Tag Archives: Indigenous

Rock art vandalised

One morning I read the devastating news that paintings, made by aboriginals before white settlement (Tasmania began to be settled by Europeans in 1803), in a rock shelter near the Derwent River had been vandalised. The images were made by the Big River people, also known as the teen toomele menennye and the cave is considered a sacred site for aboriginal people.

Such caves are unknown among the general public, they are not advertised or signposted, there are no roads to them, and their location cannot be discovered in books.  This shelter is located on private property so that casual walkers are unlikely to have access.

To give some sort of perspective about the number of people who would know about aboriginal sites along the Derwent, inland Tasmania’s country is mostly either under primary production, forest plantations or related to electricity generation. Agricultural properties change hands over time and so it is reasonable to suggest that knowledge of any special sites would be shared across more people than the current owners and property managers.  Caves on Hydro Tasmanian property would be known to a few employees. Nevertheless, outside the aboriginal community, the pool of people who know their whereabouts would be small.  So when I learned of this tragedy I wondered why and who defiled the paintings.

I find it interesting that within a month of Hydro Tasmania releasing a newsletter mentioning the rock shelter, without giving a location, the vandalism was discovered. I wonder if there is a connection between that article and the damage; whether a reader of that newsletter who knew the rock shelter shared information about the site with someone who did not value the cultural history of our indigenous people. If you have more information please talk to Tasmania Police.

Here are some of the media stories:

The Mercury  

The ABC 

The Smithsonian Magazine

Religious wildernesses

I remember childhood Bible stories referred to the Wilderness. These days I find it interesting to consider most if not all religions link with the concept of the wilderness. Laura Feldt covered this topic in “Wilderness in Mythology and Religion”: ‘Wilderness is one of the most abiding creations in the history of religions.’ Her book ‘addresses the need for cross-cultural anthropological and history of religions analyses by offering in-depth case studies of the use and functions of wilderness spaces in a diverse range of contexts including, but not limited to, ancient Greece, early Christian asceticism, Old Norse religion, the shamanism-Buddhism encounter in Mongolia, contemporary paganism, and wilderness spirituality in the US.’

In her 2014 article ‘Religions need wilderness’, Kathleen Braden wrote “The three monotheistic religions based on a common root – Judaism, Christianity, and Islam – have an expression of nature and wilderness as places that allow perception of God’s sovereignty. … Wilderness is a territory (both on land and sea) where one encounters God, and it is not always an easy geography. For the ancient Israelites, it may be a place of repentance coupled with renewal. When the Israelites leave Egypt and displease God, they must wander in hostile lands before reaching a promised place. Abraham casts the slave woman, Hagar, into the wilderness, but she is saved by God, who renews her spirit and gives her a vision that she will build a great nation. Similarly, in the New Testament, the gospel of Mark begins with John the Baptist proclaiming God in the wilderness, foretelling the Christ who is to come, and calling for, again, repentance. Jesus has his own time in the wilderness being tested and honed for his ministry. For believing Muslims, creation is a gift from God and a sign of God’s grace. Similar to Judaic and Christian traditions, in Islam, nature reflects the dominion of God, not the hubris of human control. For these three monotheistic faiths that began in the Middle East, groups of believers through history have set themselves apart in monastic communities, often seeking out the wild places in self-imposed exile to allow the voice of God to be understood more clearly.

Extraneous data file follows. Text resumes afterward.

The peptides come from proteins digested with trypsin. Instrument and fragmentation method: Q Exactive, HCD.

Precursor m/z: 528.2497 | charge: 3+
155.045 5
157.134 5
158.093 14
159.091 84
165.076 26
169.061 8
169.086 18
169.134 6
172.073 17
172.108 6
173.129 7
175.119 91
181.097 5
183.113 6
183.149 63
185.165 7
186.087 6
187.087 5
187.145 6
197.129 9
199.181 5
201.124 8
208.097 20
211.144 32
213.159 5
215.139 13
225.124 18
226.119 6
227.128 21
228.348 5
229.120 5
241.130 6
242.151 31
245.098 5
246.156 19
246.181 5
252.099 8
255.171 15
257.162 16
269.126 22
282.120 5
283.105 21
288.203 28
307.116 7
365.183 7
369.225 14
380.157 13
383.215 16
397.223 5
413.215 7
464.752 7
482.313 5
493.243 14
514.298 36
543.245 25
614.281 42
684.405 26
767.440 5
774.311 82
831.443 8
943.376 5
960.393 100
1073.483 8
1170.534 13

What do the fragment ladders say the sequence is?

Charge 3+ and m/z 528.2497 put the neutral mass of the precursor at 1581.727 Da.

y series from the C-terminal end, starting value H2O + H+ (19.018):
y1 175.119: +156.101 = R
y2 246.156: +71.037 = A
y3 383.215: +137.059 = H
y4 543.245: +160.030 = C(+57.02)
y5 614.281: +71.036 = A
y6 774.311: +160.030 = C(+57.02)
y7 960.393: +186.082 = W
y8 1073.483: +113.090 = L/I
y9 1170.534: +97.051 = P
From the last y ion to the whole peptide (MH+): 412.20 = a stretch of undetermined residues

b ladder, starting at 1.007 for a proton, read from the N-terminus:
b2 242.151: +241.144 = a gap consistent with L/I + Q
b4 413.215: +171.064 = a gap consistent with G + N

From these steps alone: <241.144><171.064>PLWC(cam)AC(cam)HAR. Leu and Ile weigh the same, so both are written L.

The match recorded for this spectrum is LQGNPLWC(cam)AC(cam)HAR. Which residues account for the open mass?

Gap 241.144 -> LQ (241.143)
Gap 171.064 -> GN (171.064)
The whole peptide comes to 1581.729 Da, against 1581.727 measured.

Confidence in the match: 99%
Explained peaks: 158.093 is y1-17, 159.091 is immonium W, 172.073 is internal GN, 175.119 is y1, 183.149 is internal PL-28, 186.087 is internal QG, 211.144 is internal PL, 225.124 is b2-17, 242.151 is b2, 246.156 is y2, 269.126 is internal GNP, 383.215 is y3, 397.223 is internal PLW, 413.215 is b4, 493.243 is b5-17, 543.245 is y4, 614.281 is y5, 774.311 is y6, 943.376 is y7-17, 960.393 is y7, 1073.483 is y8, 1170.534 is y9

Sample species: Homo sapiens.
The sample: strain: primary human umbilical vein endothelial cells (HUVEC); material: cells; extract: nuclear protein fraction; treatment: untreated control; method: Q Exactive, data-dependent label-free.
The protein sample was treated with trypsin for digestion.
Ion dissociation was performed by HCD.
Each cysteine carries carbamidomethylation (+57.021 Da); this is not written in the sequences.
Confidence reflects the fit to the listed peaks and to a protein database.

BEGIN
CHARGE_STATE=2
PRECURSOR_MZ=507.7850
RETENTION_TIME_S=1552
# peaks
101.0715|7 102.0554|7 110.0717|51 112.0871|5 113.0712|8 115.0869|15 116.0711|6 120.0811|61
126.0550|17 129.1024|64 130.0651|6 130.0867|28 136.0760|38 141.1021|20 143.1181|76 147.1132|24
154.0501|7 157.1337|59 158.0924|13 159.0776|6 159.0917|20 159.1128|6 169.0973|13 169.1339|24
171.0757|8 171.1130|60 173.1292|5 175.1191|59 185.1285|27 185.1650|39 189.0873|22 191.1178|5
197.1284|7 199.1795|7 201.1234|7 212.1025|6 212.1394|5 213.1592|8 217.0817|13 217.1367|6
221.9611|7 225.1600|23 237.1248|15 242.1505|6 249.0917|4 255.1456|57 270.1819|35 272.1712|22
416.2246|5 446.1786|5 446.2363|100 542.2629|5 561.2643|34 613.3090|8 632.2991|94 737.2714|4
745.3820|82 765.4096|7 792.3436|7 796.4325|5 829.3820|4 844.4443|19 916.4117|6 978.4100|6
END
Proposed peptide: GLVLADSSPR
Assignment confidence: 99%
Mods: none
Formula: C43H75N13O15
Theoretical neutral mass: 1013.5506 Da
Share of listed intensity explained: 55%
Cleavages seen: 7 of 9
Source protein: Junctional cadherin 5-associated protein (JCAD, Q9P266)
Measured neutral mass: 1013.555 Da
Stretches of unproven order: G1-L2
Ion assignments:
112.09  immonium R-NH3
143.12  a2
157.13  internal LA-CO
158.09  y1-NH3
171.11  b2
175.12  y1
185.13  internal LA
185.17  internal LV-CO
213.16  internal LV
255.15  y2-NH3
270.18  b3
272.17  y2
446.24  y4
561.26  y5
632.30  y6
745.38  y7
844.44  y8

In other religions, nature and the sacred helps bring humanity into a right relationship with creation. Baha’i traditions hold that nature reflects the perfection of God and thus, sacred spaces help create a sense of harmony, transformation, and wholeness. In Hinduism and Jainism, nature reflects the abundance that the earth provides and also reminds us of the wholeness of humanity with all other life forms: there should be no barriers or separation.

Likewise, Buddhism suggests that nothing that exists is in isolation, but the sacred can lead us to understand the interdependence of all living things and help us express compassion for creation. Some sects of Buddhism also have, like the desert Christian communities, an ascetic tradition, adherents who must be removed from the material world. Their spiritual quests may be best realized in wilderness.

Religions or traditions with cultural hearths further east in Asia – Shintoism, Confucianism, Daoism – also have expressions of harmony and continuity with nature, but perhaps more in a cosmological view, although places, such as sacred stands of trees with shrines in Shintoism, may be manifest of the need to have a holy place of contemplation and refreshment.

Finally, Indigenous religious traditions are so varied and numerous that outlining them in a short essay might risk stereotyping these faiths. But in many regions, Indigenous spiritual traditions connect the wild with a worldview that interweaves humanity with nature in an unbroken relationship. Whether the shamanistic traditions of Central Asia, Native American religions of North and South America, pre-Christian European practices, animistic faiths of the African continent, or contemporary paganism, none are devoid of practices and stories related to the human relationship with nature.